Current Lab Members (by project)

Characterization of amyloid-beta oligomers

Thomas J. Esparza, Senior Technician and Lab Manager (2007-)
esparzat@neuro.wustl.edu
TJ is working on the development of molecular contrast agents for brain MRI. He is focused on antibody production, testing, purification and optimization.

Hao Jiang, PhD. Post-doctoral fellow (2014-)
jiangha@neuro.wustl.edu
Hao is currently working on two major projects. The first is focused on identification of synaptic toxic components in Alzheimer’s diseases patient tissue, by developing a live-cell imaging based synaptic toxicity assay using primary neurons with endogenous fluorescent synaptic proteins. The second project involves production of novel antibodies for therapeutic uses.

Norelle Wildburger, PhD Post-doctoral fellow (2015-)
n.wildburger@wustl.edu
Norelle is focused on the analysis of Alzheimer’s disease proteins by mass spectrometry. Her goal is to identify proteins primarily responsible for toxicity throughout the disease course, which can be targeted with novel therapeutics.

(A) Liquid chromatography-tandem mass spectrometry (LC-MS/MS) spectrum for undigested, full-length Aβ1-40. Each peak represents an ion fragmented from Aβ1-40, with peaks labeled ‘b’ representing N-terminal fragment ions and peaks labeled ‘y’ representing C-terminal fragment ions. The numbers indicate measured mass/charge ratio (m/z). The single letter amino acid code across the top indicates the de novo sequence identified by mass spectrometry, which matches the amyloid precursor protein sequence corresponding to Aβ1-40. The line breaks between amino acids indicate a cleavage of the amide bond between two adjacent amino acids producing fragment ions. The lines below each amino acid indicate a detected ‘b’ ion, and lines above indicate a detected ‘y’ ion. Inset: isotopic envelope for the +5 charged, full-length Aβ1-40: the peaks are spaced 0.2 daltons apart at z = +5 because the naturally occurring isotopes (e.g. 13C and 15N) differ by 1 dalton. For the +5 ion, the observed m/z was 866.4351 (theoretical m/z = 866.4370), which was −2.1 parts per million (ppm) error from the theoretical mass of Aβ1-40. (B) Spectrum for full length Aβ1-42. For the +5 ion, the observed m/z was 903.2623 (theoretical m/z = 903.2612), which was 1.2 ppm error from the theoretical mass of Aβ1-42.



Characterization of Microglial Cells in Mouse Models of Alzheimer’s disease

Myles Fountain, Technician (2016-)
fountain@wustl.edu
Myles is working on characterizing microglial phenotypes based on their surface and intracellular markers. In doing so, he hopes that this information could be used by pharmaceutical companies to craft better, more specifically targeted therapeutics.

Mihika Gangolli PhD, Biomedical Engineering PhD Student (2014-)
mihika.gangolli@wustl.edu
Mihika is developing quantitative radiological-pathological correlation methods in human brain tissue and implementing these methods to perform radiological-pathological correlations in chronic traumatic encephalopathy (CTE). These methods include histology to MRI image coregistration and the development of histology derived metrics which can then be correlated to advanced diffusion MRI data. She is also working on developing an animal model of chronic traumatic encephalopathy (CTE) using a repetitive concussive injury paradigm in transgenic mice.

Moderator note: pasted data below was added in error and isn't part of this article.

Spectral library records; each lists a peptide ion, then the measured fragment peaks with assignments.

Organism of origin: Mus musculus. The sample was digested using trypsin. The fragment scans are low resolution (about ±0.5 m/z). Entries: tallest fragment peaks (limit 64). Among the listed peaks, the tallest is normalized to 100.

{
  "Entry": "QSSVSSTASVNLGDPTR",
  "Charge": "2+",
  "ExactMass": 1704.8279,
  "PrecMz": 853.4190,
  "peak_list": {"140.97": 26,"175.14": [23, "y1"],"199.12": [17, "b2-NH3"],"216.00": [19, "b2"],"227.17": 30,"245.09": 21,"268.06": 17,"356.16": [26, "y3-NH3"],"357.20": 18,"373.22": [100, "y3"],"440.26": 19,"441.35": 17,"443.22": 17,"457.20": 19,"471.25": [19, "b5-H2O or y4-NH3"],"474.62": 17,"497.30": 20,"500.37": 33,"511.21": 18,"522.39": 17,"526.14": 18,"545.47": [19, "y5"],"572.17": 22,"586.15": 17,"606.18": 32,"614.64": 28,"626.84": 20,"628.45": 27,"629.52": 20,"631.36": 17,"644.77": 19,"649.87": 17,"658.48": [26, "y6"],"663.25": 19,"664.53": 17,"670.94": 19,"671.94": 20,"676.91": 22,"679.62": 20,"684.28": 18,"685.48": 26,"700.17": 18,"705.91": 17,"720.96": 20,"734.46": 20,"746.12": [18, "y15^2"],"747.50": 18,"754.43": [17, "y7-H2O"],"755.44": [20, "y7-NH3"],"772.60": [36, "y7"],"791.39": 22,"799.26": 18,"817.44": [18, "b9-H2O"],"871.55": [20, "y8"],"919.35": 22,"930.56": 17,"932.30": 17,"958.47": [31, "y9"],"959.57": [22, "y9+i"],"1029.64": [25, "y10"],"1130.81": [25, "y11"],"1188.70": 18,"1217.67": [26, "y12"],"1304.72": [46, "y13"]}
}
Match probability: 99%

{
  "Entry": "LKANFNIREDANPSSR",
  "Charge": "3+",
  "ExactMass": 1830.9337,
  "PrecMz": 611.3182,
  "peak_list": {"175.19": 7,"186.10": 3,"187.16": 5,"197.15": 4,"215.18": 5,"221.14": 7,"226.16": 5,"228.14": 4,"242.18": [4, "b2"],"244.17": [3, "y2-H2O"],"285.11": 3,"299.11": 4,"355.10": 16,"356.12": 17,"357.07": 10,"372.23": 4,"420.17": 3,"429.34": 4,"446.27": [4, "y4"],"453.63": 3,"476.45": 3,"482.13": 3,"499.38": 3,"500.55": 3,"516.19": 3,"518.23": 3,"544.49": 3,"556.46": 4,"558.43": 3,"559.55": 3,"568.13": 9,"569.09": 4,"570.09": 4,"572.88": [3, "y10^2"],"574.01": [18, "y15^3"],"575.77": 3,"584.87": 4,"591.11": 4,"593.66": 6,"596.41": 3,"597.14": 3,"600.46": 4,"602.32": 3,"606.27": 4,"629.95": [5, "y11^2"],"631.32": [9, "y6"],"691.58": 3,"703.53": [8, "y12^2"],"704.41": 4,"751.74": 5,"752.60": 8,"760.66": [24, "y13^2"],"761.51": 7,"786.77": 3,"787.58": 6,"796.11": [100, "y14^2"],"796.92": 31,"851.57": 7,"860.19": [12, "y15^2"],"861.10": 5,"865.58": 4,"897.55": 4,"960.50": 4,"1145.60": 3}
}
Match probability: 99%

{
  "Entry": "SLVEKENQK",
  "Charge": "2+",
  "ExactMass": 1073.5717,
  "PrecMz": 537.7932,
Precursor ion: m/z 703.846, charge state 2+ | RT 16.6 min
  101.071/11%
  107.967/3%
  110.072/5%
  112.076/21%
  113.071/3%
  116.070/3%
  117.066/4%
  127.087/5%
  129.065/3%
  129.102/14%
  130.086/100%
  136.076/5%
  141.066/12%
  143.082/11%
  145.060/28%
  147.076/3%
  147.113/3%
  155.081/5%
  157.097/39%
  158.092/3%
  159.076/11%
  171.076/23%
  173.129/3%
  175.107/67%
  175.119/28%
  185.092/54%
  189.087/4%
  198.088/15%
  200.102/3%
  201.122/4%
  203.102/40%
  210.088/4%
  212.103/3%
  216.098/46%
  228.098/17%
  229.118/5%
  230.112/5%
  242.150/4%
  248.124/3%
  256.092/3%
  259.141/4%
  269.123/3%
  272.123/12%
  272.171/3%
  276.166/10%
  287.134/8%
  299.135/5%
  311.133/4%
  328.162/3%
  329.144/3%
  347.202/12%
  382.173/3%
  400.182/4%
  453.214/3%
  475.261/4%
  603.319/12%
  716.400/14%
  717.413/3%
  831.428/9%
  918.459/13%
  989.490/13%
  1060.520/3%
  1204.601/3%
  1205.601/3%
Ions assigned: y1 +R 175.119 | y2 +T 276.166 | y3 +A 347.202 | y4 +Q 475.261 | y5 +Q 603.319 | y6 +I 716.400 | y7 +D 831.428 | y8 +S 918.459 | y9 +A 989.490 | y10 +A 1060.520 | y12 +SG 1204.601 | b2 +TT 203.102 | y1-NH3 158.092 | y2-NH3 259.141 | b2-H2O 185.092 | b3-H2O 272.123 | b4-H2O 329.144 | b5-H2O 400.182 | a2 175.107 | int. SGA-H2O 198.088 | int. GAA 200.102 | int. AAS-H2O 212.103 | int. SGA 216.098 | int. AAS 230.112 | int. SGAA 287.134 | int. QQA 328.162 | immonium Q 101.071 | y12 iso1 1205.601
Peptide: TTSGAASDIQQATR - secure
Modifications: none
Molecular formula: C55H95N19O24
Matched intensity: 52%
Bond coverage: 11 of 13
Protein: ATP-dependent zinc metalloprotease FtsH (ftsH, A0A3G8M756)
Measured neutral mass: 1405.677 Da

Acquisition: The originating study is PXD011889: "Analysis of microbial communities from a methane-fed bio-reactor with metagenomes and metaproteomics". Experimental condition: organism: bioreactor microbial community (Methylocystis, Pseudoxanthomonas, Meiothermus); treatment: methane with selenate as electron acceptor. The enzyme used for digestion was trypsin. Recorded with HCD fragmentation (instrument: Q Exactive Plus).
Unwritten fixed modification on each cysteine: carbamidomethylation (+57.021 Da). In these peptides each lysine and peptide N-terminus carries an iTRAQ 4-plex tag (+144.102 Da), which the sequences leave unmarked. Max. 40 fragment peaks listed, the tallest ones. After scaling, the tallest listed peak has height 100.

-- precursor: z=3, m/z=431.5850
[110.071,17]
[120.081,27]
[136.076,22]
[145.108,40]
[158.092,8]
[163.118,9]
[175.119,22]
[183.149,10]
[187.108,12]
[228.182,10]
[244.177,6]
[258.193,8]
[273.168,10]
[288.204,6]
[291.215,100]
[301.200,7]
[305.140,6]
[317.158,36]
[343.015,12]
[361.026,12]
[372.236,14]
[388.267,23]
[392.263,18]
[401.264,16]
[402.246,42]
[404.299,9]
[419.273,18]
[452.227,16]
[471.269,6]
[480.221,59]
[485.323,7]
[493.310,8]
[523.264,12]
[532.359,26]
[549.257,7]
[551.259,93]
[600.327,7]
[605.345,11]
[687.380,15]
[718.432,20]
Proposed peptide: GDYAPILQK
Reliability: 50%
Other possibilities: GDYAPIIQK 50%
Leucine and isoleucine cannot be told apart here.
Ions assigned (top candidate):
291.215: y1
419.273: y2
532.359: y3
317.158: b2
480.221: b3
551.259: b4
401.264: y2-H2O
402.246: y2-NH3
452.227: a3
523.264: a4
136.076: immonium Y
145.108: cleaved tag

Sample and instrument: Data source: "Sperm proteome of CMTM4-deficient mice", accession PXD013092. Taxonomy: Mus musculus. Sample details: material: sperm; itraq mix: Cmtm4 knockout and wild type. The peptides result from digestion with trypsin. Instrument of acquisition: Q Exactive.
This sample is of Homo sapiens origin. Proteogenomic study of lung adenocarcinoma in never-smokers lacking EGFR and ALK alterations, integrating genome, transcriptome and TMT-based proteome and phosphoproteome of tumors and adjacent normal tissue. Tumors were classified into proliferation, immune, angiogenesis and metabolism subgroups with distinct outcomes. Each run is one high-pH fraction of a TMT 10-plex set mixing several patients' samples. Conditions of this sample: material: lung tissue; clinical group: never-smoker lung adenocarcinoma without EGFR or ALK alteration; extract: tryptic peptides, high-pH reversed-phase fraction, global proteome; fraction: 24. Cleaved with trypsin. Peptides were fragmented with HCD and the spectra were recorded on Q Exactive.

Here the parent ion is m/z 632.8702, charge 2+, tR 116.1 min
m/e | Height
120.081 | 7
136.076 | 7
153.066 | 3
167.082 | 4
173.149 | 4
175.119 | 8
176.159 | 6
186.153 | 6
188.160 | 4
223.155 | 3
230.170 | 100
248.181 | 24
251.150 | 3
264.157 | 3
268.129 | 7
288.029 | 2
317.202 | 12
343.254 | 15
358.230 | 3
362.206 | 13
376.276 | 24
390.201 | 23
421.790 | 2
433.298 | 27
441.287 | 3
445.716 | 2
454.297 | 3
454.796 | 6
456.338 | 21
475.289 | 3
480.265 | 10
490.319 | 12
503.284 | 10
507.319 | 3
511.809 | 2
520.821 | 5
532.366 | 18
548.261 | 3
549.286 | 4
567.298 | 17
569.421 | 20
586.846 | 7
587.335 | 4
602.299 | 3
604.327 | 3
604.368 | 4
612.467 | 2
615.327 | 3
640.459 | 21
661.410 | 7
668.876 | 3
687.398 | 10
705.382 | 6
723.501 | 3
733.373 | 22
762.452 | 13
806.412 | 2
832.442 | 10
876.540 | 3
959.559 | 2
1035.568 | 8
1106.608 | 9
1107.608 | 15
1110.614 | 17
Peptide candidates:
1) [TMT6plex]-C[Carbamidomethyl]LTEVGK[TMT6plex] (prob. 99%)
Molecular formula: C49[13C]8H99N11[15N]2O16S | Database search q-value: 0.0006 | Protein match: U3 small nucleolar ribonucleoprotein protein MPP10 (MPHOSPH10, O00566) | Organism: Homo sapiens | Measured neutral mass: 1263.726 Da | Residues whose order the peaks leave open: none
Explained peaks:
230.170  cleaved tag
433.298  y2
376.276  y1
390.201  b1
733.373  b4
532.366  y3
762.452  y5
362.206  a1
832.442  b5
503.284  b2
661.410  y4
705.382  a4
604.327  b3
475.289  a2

Phosphorylated tau accumulates in neurons and astrocytes (left panel) in the sulcal depths of cortical gray matter, one of the distinguishing features of chronic traumatic encephalopathy. Curving fibers in a sulcus of human brain tissue (middle panel) are can be correlated to corresponding high resolution advanced diffusion MRI data (right panel) to perform radiological-pathological correlations in human ex vivo brain tissue.

Erik Hsu, Undergraduate student (2015-)
e.hsu@wustl.edu
Eric is working on the role of astrocyte injury in chronic traumatic encephalopathy and testing the hypothesis that autoimmune attack on astrocytes underlies some of the pathology.
Sam Kim, Undergraduate (2016-)
Sam is working with Andrew and Terry on dendritic injury.
Alan Makedon, Undergraduate 2016-
Alan is working with Stu and McKenzie on quantitation of hippocampal injury.
Shamilka Seneviratne Undergraduate student (2016-)
Shamilka is working on microglial response to chronic traumatic encephalopathy.
Shiran Su Biomedical Engineering PhD Student (2017-)
Shiran is working on optimizing assessing the test-retest reliability for advanced diffusion MRI analyses.
Terrance Kummer, MD PhD. Assistant Professor of Neurology (2012-)
kummert@neuro.wustl.edu
Dr. Kummer’s research is focused on understanding the mechanisms underlying neuronal trauma and degeneration during and following acute brain injury through the use of advanced brain imaging and monitoring techniques available both in the laboratory and in the clinical setting. Current work includes studying dendritic injury following traumatic brain injury, and severe traumatic brain injury using a rotational acceleration model of traumatic brain injury in mice.

Andrew Sauerbeck, PhD. Post-doctoral fellow (2015-)
sauerbecka@neuro.wustl.edu
Andrew is developing a mouse model of severe traumatic brain injury using a rotational acceleration model. He is studying the resulting dendritic injury that occurs, and is also interested in the characterization of microglia following traumatic brain injury.